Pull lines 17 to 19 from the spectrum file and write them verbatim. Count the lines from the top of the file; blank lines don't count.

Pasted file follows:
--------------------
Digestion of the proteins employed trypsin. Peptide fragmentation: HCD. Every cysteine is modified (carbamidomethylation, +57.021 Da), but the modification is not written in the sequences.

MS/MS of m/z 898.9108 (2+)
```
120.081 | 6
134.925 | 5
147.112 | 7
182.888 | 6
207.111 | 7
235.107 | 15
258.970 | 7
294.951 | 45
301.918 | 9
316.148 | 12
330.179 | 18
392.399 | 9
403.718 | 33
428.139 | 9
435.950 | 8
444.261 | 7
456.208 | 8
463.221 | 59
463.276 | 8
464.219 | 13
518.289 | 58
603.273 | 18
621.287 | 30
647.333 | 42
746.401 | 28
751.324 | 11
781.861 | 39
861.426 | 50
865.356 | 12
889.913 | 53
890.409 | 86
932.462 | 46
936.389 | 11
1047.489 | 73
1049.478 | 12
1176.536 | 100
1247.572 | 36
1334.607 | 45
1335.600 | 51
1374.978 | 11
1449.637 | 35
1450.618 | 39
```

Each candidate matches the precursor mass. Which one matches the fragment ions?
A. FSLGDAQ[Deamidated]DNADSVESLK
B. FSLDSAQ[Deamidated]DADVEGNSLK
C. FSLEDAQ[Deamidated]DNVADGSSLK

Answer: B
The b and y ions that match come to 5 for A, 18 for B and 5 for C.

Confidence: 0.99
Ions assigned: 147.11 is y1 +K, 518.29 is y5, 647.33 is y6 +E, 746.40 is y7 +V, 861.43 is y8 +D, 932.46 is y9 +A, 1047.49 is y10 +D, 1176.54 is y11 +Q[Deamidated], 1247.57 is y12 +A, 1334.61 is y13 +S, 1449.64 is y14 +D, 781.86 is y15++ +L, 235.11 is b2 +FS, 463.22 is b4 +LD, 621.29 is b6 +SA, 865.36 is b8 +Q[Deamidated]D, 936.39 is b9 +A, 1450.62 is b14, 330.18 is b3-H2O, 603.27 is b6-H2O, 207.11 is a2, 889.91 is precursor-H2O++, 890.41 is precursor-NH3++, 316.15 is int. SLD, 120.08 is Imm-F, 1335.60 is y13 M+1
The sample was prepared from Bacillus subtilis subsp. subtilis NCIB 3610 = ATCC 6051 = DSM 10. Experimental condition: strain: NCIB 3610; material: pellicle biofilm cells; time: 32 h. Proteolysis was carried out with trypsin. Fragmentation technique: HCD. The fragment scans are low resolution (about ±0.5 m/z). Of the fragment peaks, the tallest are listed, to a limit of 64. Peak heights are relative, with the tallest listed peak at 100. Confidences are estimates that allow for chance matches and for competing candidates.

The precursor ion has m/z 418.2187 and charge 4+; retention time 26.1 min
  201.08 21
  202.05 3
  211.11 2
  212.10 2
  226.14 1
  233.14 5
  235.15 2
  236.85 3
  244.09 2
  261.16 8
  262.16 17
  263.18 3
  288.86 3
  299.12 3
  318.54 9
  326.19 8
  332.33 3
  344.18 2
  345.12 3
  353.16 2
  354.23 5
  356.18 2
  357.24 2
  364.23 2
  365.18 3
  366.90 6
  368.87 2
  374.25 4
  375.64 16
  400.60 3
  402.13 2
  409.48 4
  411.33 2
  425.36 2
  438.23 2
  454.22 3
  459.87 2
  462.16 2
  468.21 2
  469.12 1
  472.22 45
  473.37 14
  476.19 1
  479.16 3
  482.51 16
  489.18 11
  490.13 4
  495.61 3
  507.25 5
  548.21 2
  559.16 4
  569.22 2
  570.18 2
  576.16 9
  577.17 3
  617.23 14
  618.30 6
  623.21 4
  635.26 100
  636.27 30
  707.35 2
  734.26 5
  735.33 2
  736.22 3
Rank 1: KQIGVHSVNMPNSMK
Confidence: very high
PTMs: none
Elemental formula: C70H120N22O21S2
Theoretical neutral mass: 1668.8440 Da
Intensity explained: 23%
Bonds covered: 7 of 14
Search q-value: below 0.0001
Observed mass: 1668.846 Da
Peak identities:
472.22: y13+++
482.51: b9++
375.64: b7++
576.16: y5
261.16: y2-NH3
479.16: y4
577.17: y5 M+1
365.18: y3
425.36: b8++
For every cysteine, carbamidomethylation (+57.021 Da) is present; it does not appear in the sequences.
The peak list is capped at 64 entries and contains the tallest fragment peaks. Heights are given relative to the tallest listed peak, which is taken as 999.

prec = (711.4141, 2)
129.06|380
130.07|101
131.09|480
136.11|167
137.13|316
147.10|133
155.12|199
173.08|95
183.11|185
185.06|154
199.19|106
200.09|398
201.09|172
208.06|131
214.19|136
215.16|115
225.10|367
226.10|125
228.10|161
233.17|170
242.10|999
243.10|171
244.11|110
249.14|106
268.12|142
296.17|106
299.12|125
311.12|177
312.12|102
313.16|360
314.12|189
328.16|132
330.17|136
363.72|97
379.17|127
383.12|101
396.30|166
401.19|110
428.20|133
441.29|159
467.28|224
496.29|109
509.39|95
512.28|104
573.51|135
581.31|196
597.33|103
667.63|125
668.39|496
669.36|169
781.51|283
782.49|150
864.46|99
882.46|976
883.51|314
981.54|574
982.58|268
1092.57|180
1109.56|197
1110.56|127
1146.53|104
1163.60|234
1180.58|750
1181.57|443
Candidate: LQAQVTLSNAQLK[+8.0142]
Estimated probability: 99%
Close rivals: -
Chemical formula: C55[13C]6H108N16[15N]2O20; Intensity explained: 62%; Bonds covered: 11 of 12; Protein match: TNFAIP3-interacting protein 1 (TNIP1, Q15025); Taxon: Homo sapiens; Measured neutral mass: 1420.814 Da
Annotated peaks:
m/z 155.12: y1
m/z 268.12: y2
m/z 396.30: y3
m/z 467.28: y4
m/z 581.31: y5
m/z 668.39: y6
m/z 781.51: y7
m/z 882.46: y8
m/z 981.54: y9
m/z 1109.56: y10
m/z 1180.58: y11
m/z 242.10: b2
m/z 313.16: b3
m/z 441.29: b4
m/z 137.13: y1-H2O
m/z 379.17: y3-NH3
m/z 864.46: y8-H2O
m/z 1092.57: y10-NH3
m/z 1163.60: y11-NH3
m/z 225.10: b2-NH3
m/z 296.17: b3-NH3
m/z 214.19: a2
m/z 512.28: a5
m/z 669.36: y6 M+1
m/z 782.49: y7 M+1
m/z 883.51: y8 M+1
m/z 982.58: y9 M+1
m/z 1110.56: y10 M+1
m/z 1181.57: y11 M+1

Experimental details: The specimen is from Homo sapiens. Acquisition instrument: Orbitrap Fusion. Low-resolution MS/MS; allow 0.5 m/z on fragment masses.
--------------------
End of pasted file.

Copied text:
428.139 | 9
435.950 | 8
444.261 | 7